Ok, I’m sort of serious and sort of just being sarcastic. While the brand of your pants might not be important, it is important to make sure they’re not too loose fitting or hanging over your feet. Roll those dang things up if you have to, just make sure they are out of the way so you’re not tripping all over them.

Something you don’t mind getting a little dirty and comfortable should do the trick. A personal favorite is board shorts… but southern California allows for that year round.

As for shoes, the only time you’ll need them is for the drive to the park and maybe the walk across the field to find your trees, and maybe not if you’re a rebel.

Walking the line without shoes will allow you to get a better feel for the line. That sense of touch is what gives your body a sense of awareness in space and will benefit your sense of balance greatly.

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If you must wear shoes, try skate shoes, vibrams, or chucks classics as they are extremely flat.

Before mounting the line, make sure to relax and breathe.

If you kick a soccer ball with your right foot, stand parallel to the line with your left thigh touching it. If you kick a soccer ball with your left foot, stand next to the line with your right thigh touching it.

You’ll want to mount the line closer to the anchors of the tree. This is usually the best place for beginners because the tension creates a faster but smaller shake in the line. As you try to mount closer to the middle the lines will have much larger, low sagging, but slow movements. You may want to play with the best place to mount for you but once you’ve found a good spot, make sure to mount from the same spot every time to create a memory for your nervous system.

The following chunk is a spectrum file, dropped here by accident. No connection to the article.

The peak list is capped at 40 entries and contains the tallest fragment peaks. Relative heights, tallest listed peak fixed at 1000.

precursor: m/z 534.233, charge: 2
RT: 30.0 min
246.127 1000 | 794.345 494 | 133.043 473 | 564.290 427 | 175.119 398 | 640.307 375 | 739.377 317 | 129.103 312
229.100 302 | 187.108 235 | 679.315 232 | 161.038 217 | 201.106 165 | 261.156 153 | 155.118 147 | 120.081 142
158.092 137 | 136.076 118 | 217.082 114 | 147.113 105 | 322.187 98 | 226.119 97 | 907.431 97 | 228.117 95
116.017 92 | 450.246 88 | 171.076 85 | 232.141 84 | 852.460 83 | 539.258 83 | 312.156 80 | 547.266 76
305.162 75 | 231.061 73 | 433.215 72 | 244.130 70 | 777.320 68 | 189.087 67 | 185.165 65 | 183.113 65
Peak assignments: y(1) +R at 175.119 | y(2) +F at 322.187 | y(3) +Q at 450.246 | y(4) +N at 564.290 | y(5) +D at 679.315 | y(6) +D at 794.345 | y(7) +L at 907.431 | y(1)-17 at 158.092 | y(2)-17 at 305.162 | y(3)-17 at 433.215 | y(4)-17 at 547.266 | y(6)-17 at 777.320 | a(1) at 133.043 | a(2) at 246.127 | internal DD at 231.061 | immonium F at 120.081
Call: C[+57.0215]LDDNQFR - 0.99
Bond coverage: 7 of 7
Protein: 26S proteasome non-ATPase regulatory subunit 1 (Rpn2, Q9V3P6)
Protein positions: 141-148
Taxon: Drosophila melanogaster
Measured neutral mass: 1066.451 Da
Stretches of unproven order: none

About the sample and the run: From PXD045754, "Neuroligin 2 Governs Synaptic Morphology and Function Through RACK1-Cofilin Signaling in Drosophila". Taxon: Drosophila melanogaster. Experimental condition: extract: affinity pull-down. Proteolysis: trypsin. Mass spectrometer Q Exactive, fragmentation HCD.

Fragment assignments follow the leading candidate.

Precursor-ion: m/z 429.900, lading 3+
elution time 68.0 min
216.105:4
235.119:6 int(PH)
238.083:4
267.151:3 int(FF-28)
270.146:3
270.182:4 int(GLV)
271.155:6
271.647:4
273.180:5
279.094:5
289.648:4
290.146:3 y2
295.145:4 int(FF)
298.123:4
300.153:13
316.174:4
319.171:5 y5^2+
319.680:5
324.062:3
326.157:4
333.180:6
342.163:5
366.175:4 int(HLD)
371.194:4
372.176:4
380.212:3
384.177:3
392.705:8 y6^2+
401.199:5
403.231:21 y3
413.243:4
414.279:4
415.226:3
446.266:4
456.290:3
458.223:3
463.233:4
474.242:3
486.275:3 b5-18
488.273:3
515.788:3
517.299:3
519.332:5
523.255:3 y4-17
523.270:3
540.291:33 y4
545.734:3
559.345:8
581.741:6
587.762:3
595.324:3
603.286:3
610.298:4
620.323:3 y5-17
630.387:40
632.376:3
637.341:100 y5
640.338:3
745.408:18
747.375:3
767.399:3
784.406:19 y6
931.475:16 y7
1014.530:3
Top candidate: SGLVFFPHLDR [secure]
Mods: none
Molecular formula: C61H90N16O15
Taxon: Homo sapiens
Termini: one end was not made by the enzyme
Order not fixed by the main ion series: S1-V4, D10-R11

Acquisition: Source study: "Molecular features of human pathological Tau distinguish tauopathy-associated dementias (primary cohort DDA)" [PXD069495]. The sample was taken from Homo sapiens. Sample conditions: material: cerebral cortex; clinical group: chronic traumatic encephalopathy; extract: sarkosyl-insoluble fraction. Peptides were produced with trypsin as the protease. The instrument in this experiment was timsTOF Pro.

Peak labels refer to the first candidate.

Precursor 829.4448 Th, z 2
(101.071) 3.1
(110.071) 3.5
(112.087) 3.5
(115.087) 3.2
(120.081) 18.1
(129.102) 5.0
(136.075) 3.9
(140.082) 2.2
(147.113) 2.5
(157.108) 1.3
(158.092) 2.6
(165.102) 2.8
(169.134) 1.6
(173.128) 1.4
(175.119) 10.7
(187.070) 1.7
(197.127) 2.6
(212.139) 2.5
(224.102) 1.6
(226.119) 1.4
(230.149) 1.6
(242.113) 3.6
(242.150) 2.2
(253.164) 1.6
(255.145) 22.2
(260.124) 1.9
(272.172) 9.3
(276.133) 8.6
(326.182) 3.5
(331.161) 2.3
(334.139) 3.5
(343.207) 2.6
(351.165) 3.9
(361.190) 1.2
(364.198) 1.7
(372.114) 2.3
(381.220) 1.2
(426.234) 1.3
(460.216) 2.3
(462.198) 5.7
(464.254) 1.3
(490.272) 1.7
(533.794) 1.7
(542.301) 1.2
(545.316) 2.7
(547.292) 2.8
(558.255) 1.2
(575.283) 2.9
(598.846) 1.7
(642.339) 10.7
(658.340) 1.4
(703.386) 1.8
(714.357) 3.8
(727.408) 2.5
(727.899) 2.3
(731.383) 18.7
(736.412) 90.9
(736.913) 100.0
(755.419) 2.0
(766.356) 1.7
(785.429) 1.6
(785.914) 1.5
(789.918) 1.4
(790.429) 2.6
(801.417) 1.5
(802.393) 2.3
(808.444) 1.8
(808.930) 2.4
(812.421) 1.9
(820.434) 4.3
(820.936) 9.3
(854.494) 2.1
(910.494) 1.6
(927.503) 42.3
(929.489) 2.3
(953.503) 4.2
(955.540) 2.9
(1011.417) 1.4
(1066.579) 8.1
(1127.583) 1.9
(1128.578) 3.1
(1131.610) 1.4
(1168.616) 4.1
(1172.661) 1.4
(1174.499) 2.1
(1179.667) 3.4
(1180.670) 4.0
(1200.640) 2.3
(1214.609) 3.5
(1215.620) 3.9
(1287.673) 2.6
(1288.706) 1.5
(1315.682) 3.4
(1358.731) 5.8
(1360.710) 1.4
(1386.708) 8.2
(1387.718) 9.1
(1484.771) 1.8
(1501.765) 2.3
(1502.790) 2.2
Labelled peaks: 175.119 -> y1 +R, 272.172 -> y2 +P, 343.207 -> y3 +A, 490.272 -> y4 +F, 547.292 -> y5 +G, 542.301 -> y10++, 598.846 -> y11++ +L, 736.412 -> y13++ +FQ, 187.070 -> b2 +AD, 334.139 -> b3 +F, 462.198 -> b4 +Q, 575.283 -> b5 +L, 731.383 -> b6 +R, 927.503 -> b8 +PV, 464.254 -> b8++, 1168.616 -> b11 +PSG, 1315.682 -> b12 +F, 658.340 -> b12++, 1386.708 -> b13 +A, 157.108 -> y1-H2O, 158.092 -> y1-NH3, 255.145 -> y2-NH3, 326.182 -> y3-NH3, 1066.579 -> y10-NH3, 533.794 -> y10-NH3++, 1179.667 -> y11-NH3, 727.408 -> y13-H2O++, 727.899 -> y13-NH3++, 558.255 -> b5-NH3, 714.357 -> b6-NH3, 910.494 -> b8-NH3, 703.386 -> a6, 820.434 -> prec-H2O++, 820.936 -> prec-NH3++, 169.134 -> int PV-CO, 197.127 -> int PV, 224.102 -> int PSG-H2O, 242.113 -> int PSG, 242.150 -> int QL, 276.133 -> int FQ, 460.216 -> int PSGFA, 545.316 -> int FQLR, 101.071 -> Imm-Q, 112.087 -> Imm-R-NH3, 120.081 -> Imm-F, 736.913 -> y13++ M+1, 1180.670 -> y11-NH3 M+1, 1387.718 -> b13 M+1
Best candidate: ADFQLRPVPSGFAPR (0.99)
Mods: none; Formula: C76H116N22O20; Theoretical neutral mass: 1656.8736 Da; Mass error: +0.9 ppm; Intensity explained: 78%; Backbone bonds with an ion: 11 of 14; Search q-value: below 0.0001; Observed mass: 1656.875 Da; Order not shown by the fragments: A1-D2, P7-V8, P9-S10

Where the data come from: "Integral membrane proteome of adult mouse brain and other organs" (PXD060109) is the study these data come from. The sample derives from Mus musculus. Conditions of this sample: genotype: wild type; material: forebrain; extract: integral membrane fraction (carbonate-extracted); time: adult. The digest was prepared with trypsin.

photo-12

    Pick up the foot that is closest to the line and place it on the slackline with it running through your big toe and second toe and running right to your heel. You’ll probably notice some pretty gnarly shaking (I like to call this the jimmy leg). Don’t worry, this is totally normal.

    To help control this shaking you can do two things:

    1. Lighten the load or pressure that your putting on the line. Don’t put so much weight on the line initially, you may want to just barely touch it.
    2. Put your outer thigh on the line to help stabilize it.

    After your leg and the line have stabilized a little bit, your nervous system calms down, and you feel comfortable focus on a single stationary point in front of you. I like to stare (almost romantically) at the anchor on the opposite side.

    If you’re looking at your feet or at the line, you’ll be staring at a moving object and this can screw up your sense of balance.

    After establishing a stable focal point ahead of you, make sure to center your weight on the foot on the line and swiftly stand up on that leg.

    Don’t hesitate for a second and fully commit. If you hesitate or don’t believe in yourself for even just a second and half ass the mount it’s not going to happen for you.

    Use your arms for balance by holding them out to your sides at shoulder height.

    Once you’ve found your balance on the line, try and hold it there for a few seconds before attempting to walk. Make sure your legs are slightly bent. This will lower your center of gravity and help to absorb movement from the line.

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    If you are really struggling with popping up it’s usually because of lack of strength or balance.There are a few things you can do to help turn these weaknesses into strengths:

    1. Start strength training: One legged movements like lunges, step-ups, and pistols/1-legged sqauts will help strengthen the muscles that are being used to press you up onto the line. Squats and deadlifts will also help.

    2. Work on balance: You can actually have someone sit on the line to help stabilize it as you mount. The closer they are to you, the more stability the line will have. As you get comfortable, your partner can move farther away until they are completely off the line.

    You can also practice balance by walking heel to toe on a line of tape on the ground.  As this becomes easy, try to walk the tape on your toes and not to allow your heels to touch the ground. Once you get comfortable there, you can use a 4-inch wide piece of wood that is a few inches off the ground. Then use a thinner piece of wood as you get more comfortable.

    Step 4: Johnny Cashing aka Walking the line

    Once you’ve found your balance and are comfortable on the line, you’ll want to start walking it.. For myself, I’ve found that moving the foot that is behind the lead foot and searching for the line with the big toe is most effective. I also prefer not to go heel to toe but instead have a little space between them.

    photo-14